Vehicle Recovery Kit
The perfect recovery kit isn’t something that you can usually buy right off the shelf. A recovery kit is built up over many years of testing and use. You can try new pieces as your budget allows and sometimes they are a good fit for you and sometimes they aren’t. The good pieces end up in your kit and you can sell off the rest (or shove them on a shelf in your garage to collect dust for eternity.) Check out a round-up of solid recovery gear here.
Whether you go with a ground tent or spend the cash for a rooftop tent, you’ll want to make sure you have some sort of shelter when overlanding. Choosing a hard- or soft-shell tent requires some weighing of priorities and prices. Do you go with a less expensive soft-shell model or a more durable (and expensive) hard-shell model? Get a run down of rooftop tent types and prices here.
Bedding is also a huge consideration when overlanding – the addition of sleeping pads, sleeping bags, and pillows are bulky and take up a ton of space in your rig. You can usually store bedding in a rooftop tent, while you’d have to find space for bedding in your rig if you use a ground tent. Check out one of our favorite blankets here, or a whole list of sleeping gear here.
Navigation tools – both old school and new tech – are an important part of overland travel. Overlanding is always about the journey, but the journey isn’t much fun if you don’t know where you are going. A solid navigation setup uses electronic devices like GPS units and mobile devices with a backup of a compass and paper maps. Learn more about navigation tools here.
The clothing a traveler chooses to wear on an adventure is perhaps even more unique and individualistic than the vehicle he or she chooses to drive. Clothing and accessories should be selected based on the needs of the traveler and the environment that they are traveling in. Check out a quick list of some durable clothing we use for our travels here.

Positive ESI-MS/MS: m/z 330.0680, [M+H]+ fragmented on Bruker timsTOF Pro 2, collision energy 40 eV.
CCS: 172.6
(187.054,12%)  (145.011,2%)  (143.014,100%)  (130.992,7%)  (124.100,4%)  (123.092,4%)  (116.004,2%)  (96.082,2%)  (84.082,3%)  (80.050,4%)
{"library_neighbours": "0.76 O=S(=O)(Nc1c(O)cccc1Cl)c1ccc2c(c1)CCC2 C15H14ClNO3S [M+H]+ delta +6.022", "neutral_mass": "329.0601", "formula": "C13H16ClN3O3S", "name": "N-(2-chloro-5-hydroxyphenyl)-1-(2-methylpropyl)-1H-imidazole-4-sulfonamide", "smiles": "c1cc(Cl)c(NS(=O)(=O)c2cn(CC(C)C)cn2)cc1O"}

After a long day traversing backcountry trails, it is imperative to have a comfortable chair and a table to hold your end-of-day adult beverage. There are a wide variety of camp chairs available in the adventure travel marketplace, with a product to suit each priority, whether that is minimal weight, ease of setup, or comfort. Check out some of the best camp chairs on the market here.
Vehicle Tool Kit
If you aren’t a mechanic or even plan to be, you’ll still need a quality set of tools to get you through an overland journey. Ratchets, sockets, electrical supplies, hammers, tire irons, wrenches, and more are some of the items you must carry with you on a trip. Looking for a tool roll to put all of your tools in to keep them from flying all over your vehicle? Check out one of our favorite tool rolls here.
Remember that this list is just a starting point. Over the years and with a few solid trips under your belt, you’ll fine-tune this list, take out things you don’t need or don’t use and even add to it.
What you bring overlanding is entirely up to you, choose wisely though as every little bit you weigh down your vehicle means you’ll be spending money on upkeep in the future.
See you out on the trails!
AUTHOR: ANTHONY SICOLA
Anthony is the Director of Sales for Overland Expo and travels extensively with his wife Astrid and his dog Sir Digby in his 1994 Toyota Land Cruiser, nicknamed Hank the Tank. Follow his adventures on Instagram @overlandnomads
Header image: Jonathan and Roseann Hanson